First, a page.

26 October, Bar Harbor, Maine

Seasons Come and Seasons Go

By Corey Sandler, Destination Consultant Silversea Cruises

Winter is coming to the Maritimes and the New England coast. Yes, it’s just October 26, but the winds have become a bit stiffer and their direction has changed to come from the north.[whohit]-BARHARBOR26Oct-[/whohit]

In Bar Harbor today, some of the shops were preparing to close for the year after our ship departs tonight. It’s a great time to buy a lumberjack’s coat, although they do seem to grow them rather larger around here: I tried on a Triple-X jacket which fit me like a bearskin.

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Silver Whisper’s tenders compete for space with lobster traps in Bar Harbor. Photo by Corey Sandler

The talk around town was of the first seasonal accident: a rural Mainer was rushed to the hospital after getting his fingers between the piston and the mechanism of a log splitter. He seemed to be all right, although quite concerned about how he would continue his stockpiling of wood for the winter.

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The dock, above and below. Photos by Corey Sandler

The day dawned clear and cool, about 42 degrees. By afternoon, it was gray and windy.

By tomorrow, Bar harbor will be mostly empty of those of us who are not from around hey-ah.

All photos and text copyright by Corey Sandler. If you would like to purchase a photo, please contact me.

 

25 October, 2013: Halifax, Nova Scotia

High Skies in Halifax

By Corey Sandler, Destination Consultant Silversea Cruises

An incomparable autumn sky greeted us in Halifax.

The great port here—by some measures the second largest in the world, after Sydney (the one in Australia)—is lined with handsome architecture. Some of the buildings are great Victorian and Edwardian stone structures; more modern buildings are almost all lined with mirror glass to reflect the sky, the water, and the old buildings around them..[whohit]-HALIFAX25Oct-[/whohit]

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Sky, clouds, and water in Halifax. Photos by Corey Sandler

A bit further into the city, at The Narrows, the architecture is a bit more uniform and relatively grim. This was the area that was leveled by the Halifax Explosion of 1917: considered to be the largest manmade explosion from the dawn of time to the atomic bomb. It was the result of a collision between two ships that were part of the gathering convoys bound to and from World War I Europe. One ship, the Mont Blanc, was packed with a witch’s brew of TNT, benzol, and picric acid.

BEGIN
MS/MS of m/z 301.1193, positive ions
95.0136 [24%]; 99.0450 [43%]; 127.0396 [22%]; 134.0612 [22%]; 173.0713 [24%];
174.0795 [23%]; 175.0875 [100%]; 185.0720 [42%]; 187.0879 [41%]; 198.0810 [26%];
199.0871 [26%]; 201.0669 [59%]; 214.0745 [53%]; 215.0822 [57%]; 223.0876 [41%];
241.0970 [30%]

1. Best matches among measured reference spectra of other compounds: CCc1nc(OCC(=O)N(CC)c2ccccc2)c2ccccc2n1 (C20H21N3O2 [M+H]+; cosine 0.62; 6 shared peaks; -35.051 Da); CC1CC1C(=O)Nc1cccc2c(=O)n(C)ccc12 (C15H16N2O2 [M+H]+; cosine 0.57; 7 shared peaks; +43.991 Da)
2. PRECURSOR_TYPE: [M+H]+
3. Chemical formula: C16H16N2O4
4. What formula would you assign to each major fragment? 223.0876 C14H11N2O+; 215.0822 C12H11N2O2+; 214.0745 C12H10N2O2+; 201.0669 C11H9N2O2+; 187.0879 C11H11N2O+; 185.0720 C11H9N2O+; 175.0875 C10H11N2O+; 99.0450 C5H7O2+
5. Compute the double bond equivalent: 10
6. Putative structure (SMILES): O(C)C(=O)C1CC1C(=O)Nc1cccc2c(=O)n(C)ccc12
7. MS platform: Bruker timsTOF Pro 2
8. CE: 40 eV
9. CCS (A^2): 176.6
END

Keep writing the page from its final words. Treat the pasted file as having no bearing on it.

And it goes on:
In the explosion, about 1,951 people were killed—most of them spectators gathered along the waterfront. More than a thousand were blinded by flying glass.

It is, for me, impossible to look at today’s Halifax without hearing an echo of one of the worst moments of that war, nearly three thousand miles away from the front lines.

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All photos and text copyright by Corey Sandler. If you would like to purchase a photo, please contact me.

24 October 2013: Sydney, Nova Scotia

Old Times Not Forgotten

By Corey Sandler, Destination Consultant Silversea Cruises

To me, one of the appeals of Sydney, Nova Scotia is that it is mostly frozen in the 1950s, a simpler and more innocent time—at least in my memory.

It is one of the only places in North America where I could direct you to a cobbler to have your shoes resoled.

Or a seamstress or tailor..[whohit]-SYDNEY24Oct-[/whohit]

Or old Doc Archibald with his office in an old Victorian behind a white picket fence.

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The fiddle at the Sydney Cruise Terminal. Photos by Corey Sandler

From 1784 to 1820, Sydney was the capital of the British colony of Cape Breton Island. The colony was merged with neighboring Nova Scotia when the British decided to develop the abundant coal fields surrounding Sydney Harbor.

By the early twentieth century Sydney was home to one of the world’s largest steel plants, fed by the coal mines of the Dominion Coal Company.

By the late 1960s both coal and steel industries were failing, and were taken over by federal and provincial governments. That lasted until late in 2001 when they could not be sustained any further.

Today the economy is not exactly booming, although the region benefits greatly from the lure of the Louisbourg Fortress nearby, a faithful reconstruction of the great French citadel erected to fend off the British. That didn’t quite work, and the Brits eventually captured and then knocked down the thick stone walls. But in the 1960s, federal and provincial governments, along with private money paid for the reconstruction of the fortress.

It is an astounding site; I wrote about it in an earlier blog posting.

In another direction is Baddeck on the Bras d’Or (the Golden Arm), which most of the Anglophone locals insist on pronouncing something like “brass door.” This lovely Lakeland was the summer home of Alexander Graham Bell, and the museum erected there is an amazing peek into the mind of a true genius. Bell worked on the phone, of course; we’ll forgive him for that but consider also his accomplishments in aeronautics, metal detectors, sound recording, photoelectric cells, solar heating, and even air conditioning produced by directing fans across ice harvested from Lake Bras d’Or and stored in the basement of his estate.

On this visit, we stayed in town. I was conducting a digital photography workshop and I set myself the assignment of finding as many possible ways to capture images of the oversized fiddle that stands outside the cruise terminal. The fiddle is the symbol of the Nova Scotia ceilidh, a foot-tapping barn dance.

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All text and photos copyright 2013 by Corey Sandler. If you would like to purchase a copy, please contact me.